In 2018, Cue et al.[CITATION Yux18 \l 4105]6 looked at several data augmentation techniques proposed for the task of cell nuclei segmentation and concluded that none of them significantly improve the performance. The Histological / stained images in our dataset are acquired using H&S staining in which the nuclei of cells are stained to blue by Haematoxylin while cytoplasm is coloured pink by Eosin. Since in practice the color of H&E stained images could vary a lot due to variation in the H&E reagents, staining process, scanner and the specialist who performs the staining; several H&E stain normalization methods have been proposed to eliminate the negative interference caused by color variation. However, Cue Et al. tried several of these techniques and observed no considerable difference in the performance.

Another augmentation that Cue Et Al tried was using non-negative matrix factorization(NMF) to convert the color space of the images in both training and test sets to a fixed color space; usually the color space of the best stained H&E image in the training set. Again, Cue et al.'s results show that this augmentation method has little effect on the performance of models in cell nuclei segmentation tasks. Finally, Cue Et al argues that the large body of nuclei segmentation focused augmentation techniques that are based on using Deconvolution algorithms to extract the H-channel from the images and use those as learning features, actually reduce the performance in deep fully convolutional networks. In other words, according to Cue Et al, deep FCNs learn better from raw RGB images than H-Channel gray-scale images (i.e. the information contained in RGB values is actually relevant).

Aside from data augmentation techniques, several other improvements have been suggested in recent years to improve the performance of U-Nets in nuclei segmentation. Zhao and Sun[CITATION Hou \l 4105]7 proposed an architecture that is very similar to U-Net (i.e. consists of a contracting path and an expansive path) but takes advantage of inception modules and batch normalization instead of ordinary convolutional layers, which reduce the quantity of parameters and accelerate training without loss of accuracy. I did not try this myself since my main focus is on maximizing accuracy and not training speed.

Finally, Pena et al.[CITATION Fid18 \l 4105]8 proposed a method for improving the performance of U-Net in segmenting cell nuclei in images with high cell density/ clutter. Segmenting individual touching cell nuclei in cluttered regions is challenging as the feature distribution on shared borders and cell foreground are similar, which makes it difficult to correctly classify the pixels. To solve this, Pena et al.[CITATION Fid18 \l 4105]8 proposed extending U-Net's binary semantic segmentation predictions to instance segmentation using 3 classes (background, foreground, and touching). To help with this Pena et al, also, introduced a new multiclass weighted cross entropy loss function that takes into account not only the cell geometry but also the class imbalance. Unfortunately, this technique is not applicable in this project since our training and test images do not have labels that convey whether they are cluttered/ densely packed or not.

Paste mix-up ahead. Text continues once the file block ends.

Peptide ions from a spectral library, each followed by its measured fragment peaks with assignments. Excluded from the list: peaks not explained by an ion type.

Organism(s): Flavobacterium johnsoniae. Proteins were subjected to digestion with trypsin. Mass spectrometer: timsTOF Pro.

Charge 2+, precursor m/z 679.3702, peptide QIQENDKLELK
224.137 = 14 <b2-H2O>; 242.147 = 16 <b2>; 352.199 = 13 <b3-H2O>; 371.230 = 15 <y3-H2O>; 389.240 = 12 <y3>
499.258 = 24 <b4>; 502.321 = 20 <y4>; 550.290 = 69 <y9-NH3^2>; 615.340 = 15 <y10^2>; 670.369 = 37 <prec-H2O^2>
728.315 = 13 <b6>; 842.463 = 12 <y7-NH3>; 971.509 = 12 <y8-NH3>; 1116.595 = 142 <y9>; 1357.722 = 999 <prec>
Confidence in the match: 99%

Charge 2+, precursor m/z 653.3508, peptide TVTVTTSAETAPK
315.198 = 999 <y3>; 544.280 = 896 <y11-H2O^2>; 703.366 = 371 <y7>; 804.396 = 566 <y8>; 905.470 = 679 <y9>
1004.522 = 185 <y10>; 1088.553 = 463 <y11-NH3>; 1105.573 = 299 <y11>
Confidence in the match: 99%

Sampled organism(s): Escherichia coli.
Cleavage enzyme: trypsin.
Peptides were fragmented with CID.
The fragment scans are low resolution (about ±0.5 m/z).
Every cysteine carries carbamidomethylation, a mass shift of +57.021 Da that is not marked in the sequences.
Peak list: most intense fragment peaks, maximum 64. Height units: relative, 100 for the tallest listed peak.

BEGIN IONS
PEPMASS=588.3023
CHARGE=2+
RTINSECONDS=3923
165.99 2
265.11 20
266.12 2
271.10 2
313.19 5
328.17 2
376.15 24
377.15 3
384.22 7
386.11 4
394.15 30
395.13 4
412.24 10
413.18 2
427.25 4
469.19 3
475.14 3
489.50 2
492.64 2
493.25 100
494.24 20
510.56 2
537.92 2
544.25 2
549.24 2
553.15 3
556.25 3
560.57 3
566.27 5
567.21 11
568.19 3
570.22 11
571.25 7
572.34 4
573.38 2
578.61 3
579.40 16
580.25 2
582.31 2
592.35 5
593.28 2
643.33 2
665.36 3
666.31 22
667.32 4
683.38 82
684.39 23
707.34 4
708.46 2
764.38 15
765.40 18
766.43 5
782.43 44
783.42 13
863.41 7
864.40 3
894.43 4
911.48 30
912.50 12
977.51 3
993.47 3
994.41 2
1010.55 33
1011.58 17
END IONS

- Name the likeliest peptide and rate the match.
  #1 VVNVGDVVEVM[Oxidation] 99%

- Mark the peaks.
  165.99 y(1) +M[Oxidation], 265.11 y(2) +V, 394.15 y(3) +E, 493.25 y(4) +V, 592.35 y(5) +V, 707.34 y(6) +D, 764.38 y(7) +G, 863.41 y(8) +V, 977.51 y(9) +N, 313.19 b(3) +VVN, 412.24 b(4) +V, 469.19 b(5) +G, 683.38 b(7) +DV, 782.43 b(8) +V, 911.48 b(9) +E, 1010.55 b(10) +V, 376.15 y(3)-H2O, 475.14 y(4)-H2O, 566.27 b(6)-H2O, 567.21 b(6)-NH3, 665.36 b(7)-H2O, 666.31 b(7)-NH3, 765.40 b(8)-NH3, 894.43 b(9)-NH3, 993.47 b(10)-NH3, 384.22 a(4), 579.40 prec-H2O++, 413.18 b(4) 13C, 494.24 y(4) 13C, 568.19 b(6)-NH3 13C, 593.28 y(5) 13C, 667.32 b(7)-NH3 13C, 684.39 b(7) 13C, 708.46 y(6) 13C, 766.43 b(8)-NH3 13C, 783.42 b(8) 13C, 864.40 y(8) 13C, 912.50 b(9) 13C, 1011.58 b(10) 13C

Table 2 shows the results of the experiments performed using Mask R-CNN. Again the reported score is the mean average precision at different intersection over union (IoU) thresholds

Model and training description Score
Mask R-CNN, ResNet50 backbone, all layers trained for 10 epochs 0.285
Mask R-CNN, ResNet101 backbone, all layers trained for 10 epochs 0.291
Mask R-CNN, ResNet101 backbone, tuned ROI and RPN hyper-parameters, all layers trained for 10 epochs 0.344
Mask R-CNN, ResNet101 backbone, with cleaned up training data , all layers trained for 10 epochs 0.318
Mask R-CNN, ResNet101 backbone, with cleaned up training data, and tuned ROI and RPN hyper-parameters, all layers trained for 10 epochs 0.380

The first row of table 2 shows the result of training all the layers of Mask R-CNN for 10 epochs using a ResNet50 backbone and starting from weights pre-trained on COCO dataset. The second row shows the results when ResNet101 is used as the backbone architecture instead of ResNet50. In both cases, the SGD optimizer was used with a learning rate of 0.00001 with a momentum of 0.9 and weight decay of 0.0007. As you can see, (as expected) ResNet101 performs better than ResNet50 at the cost of taking almost twice as long to train and test.